There do not appear to be any real translation touch-ups here, as was also the case with the Hana-Kimi omnibus, and cultural notes remain intact as well. They are still separated by volume, which can make it a bit tricky when looking something up in the first two, since you first have to find the book's end somewhere in the many pages. Viz particularly gets props for leaving Moko's trademark exclamation of “mo!” intact rather than trying to give both it and her nickname an English equivalent. While it may seem odd that after that the honorifics were switched to English – Mr. Yashiro vs Yashiro-san – the formal nature of some of the interactions in a workplace setting make it fairly incongruous.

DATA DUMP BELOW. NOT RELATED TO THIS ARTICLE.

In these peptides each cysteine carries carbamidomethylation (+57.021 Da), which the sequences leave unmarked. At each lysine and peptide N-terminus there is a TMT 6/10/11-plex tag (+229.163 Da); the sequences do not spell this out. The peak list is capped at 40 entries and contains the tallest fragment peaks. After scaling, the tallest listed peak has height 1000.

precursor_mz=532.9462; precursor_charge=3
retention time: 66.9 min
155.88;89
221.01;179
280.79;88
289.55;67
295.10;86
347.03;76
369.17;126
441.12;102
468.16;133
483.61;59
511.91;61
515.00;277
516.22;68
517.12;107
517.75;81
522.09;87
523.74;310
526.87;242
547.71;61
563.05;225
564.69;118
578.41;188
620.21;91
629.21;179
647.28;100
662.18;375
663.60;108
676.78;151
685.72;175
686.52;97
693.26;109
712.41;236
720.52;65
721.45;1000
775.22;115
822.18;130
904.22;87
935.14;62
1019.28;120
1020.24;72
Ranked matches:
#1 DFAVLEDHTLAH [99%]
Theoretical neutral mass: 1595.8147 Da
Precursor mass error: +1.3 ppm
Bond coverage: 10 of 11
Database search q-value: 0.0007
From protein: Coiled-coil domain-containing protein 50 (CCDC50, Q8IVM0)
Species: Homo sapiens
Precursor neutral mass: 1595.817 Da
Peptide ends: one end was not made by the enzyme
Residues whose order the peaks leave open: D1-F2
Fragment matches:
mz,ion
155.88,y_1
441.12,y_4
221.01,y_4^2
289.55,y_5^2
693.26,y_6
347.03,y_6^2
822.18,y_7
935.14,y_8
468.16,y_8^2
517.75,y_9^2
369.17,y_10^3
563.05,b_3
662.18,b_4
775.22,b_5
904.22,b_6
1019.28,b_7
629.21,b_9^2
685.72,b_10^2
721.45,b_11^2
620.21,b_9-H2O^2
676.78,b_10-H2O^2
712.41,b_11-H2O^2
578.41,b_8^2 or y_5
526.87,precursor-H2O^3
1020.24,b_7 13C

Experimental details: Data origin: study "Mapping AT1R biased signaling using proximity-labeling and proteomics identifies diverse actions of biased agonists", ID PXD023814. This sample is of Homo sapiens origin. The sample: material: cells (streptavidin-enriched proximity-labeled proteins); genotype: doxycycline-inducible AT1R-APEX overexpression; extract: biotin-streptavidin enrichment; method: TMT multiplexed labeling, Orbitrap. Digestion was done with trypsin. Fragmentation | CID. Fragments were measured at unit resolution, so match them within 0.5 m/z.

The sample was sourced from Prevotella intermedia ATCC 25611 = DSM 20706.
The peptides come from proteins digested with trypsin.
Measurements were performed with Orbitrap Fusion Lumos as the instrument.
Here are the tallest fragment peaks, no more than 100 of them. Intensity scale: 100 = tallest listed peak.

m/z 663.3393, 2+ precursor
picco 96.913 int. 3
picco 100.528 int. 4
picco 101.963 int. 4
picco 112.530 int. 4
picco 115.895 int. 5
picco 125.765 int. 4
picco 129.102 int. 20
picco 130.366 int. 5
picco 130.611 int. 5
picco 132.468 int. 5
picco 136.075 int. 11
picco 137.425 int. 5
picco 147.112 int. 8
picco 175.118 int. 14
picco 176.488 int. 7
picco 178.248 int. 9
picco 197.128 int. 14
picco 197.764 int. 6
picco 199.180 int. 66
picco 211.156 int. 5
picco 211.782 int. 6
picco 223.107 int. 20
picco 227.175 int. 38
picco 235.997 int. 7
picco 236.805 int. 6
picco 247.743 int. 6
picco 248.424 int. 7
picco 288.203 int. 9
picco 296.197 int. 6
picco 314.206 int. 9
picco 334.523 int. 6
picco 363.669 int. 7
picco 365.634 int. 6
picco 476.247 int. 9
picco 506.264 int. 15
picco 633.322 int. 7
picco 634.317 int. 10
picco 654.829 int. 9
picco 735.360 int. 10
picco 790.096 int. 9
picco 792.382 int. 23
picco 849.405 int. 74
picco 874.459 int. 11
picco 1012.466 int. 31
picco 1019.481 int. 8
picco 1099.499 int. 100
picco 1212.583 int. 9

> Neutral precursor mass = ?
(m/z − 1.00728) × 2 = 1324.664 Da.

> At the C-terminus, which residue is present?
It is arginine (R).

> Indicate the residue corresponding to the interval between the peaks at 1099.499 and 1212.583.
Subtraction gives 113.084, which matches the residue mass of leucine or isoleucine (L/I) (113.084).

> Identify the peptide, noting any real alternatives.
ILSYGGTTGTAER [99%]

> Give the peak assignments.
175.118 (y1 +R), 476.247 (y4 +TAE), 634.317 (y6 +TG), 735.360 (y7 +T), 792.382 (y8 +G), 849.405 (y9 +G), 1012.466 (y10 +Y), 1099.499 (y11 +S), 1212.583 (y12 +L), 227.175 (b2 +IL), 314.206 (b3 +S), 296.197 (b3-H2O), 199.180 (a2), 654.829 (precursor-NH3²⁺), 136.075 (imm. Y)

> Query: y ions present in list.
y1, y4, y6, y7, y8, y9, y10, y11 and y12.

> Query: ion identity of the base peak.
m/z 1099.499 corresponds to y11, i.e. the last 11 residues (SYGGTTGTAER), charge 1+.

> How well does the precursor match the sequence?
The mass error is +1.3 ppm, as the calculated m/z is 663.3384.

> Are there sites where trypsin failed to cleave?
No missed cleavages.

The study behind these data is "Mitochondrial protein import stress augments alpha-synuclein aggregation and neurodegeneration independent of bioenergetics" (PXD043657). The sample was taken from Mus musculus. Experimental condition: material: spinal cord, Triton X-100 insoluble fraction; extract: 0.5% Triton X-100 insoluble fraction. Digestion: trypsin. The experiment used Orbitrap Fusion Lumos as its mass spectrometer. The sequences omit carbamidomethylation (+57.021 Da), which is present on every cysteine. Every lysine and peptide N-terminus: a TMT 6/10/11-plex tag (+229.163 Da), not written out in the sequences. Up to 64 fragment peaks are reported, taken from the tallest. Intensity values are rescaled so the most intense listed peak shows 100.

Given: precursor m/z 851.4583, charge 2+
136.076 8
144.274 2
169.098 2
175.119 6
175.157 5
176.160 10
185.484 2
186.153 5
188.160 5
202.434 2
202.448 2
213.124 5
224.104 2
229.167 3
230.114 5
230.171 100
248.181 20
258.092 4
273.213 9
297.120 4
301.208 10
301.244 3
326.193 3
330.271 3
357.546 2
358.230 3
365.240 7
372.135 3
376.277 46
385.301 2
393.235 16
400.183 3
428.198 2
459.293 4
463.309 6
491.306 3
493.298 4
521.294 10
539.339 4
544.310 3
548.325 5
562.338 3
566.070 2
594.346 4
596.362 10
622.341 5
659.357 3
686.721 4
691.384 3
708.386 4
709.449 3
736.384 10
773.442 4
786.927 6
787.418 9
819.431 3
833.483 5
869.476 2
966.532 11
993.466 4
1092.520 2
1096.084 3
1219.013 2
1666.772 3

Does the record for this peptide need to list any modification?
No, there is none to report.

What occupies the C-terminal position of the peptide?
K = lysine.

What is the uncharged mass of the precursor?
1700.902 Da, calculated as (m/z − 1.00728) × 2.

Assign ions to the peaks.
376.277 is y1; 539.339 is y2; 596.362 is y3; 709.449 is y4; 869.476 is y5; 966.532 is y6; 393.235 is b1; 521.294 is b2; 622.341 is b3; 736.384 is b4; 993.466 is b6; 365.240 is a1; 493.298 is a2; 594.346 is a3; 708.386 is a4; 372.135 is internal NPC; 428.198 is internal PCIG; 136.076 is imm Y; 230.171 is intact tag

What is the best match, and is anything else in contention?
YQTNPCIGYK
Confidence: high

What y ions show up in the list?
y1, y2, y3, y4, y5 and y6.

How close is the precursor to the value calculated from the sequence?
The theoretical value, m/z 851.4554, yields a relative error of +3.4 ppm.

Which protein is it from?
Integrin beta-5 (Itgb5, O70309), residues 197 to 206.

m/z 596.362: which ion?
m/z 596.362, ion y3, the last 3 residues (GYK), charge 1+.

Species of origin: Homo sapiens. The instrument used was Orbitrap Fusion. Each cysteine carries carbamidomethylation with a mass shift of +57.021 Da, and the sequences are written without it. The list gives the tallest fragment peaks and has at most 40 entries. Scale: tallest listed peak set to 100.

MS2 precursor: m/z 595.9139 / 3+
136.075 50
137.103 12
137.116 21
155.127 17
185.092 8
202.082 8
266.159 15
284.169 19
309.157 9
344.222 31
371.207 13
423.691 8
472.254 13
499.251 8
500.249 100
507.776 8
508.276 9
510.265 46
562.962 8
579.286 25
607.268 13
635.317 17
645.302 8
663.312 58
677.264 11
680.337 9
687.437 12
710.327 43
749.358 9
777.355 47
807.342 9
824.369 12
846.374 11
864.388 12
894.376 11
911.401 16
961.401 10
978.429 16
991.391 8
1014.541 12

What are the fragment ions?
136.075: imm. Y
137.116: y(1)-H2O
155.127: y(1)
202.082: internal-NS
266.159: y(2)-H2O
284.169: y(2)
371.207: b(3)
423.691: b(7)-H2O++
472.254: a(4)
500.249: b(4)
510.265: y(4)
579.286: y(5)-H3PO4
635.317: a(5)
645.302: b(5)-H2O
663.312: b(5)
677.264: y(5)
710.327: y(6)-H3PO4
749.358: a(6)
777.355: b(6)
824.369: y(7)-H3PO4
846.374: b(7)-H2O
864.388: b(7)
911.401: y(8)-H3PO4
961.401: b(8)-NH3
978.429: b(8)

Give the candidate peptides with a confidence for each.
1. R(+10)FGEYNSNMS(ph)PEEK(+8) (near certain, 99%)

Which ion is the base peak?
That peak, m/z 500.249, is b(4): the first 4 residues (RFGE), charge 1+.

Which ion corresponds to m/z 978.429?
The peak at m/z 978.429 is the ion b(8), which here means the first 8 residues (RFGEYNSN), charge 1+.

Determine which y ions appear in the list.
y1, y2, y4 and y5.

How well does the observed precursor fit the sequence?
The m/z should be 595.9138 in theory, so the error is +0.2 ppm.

If you don't already own it, now is a good time to pick up this series. For those who have been collecting right along, the omnibus isn't an improvement from the single volumes, and unless you really need your book to be slightly shorter in terms of height, there's no reason to double-dip here. But if you've somehow missed this tale of a girl, a jerk, and a lot of flying grudge demons and you want an alternative to sweet and romantic shoujo, give this a try. Skip Beat is well worth the praise that readers give it.
Overall : A-
Story : A
Art : B+
+ Fun, engaging story that takes a different route than most comparable shoujo. Interesting use of fairy tales and Japanese mythical imagery.